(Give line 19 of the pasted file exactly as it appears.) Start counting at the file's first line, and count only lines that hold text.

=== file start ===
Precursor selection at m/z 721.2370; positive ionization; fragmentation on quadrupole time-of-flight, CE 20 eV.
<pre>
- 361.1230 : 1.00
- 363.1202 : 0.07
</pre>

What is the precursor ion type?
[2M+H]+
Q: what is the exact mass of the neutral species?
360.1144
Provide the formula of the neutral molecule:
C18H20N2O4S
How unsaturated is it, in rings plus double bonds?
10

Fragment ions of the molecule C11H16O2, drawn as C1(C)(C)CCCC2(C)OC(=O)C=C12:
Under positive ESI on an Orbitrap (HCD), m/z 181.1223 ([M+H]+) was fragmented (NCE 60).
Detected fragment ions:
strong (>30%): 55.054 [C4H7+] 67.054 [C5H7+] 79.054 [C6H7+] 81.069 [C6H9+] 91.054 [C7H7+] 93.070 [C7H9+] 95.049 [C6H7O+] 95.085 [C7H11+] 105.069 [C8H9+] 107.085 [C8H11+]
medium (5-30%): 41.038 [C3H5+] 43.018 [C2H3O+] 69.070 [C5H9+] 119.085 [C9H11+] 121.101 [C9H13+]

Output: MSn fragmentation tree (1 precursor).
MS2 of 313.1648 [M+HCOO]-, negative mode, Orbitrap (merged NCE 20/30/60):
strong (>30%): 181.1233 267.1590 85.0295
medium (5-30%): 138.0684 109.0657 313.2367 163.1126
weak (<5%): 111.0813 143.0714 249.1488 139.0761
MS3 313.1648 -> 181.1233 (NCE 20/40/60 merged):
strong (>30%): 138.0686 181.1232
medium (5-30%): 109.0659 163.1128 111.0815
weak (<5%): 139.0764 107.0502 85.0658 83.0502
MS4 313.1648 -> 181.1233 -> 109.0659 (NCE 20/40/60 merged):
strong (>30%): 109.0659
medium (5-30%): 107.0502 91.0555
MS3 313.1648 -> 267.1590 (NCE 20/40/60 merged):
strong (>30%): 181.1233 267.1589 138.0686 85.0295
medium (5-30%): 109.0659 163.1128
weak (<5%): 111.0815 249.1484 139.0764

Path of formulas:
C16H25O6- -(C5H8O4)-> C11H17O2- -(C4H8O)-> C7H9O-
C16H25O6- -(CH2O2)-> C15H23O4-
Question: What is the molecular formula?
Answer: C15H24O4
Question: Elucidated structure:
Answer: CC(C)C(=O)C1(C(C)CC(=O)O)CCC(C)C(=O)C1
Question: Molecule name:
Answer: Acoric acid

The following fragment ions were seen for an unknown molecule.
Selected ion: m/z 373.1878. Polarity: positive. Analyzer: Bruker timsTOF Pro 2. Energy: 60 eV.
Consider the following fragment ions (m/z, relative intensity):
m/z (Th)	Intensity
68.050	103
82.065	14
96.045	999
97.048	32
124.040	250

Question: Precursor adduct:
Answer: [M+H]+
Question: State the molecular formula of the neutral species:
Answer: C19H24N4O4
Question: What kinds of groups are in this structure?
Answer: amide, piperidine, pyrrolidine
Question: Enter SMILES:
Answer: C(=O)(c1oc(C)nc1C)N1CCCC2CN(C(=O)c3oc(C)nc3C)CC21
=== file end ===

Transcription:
Output: MSn fragmentation tree (1 precursor).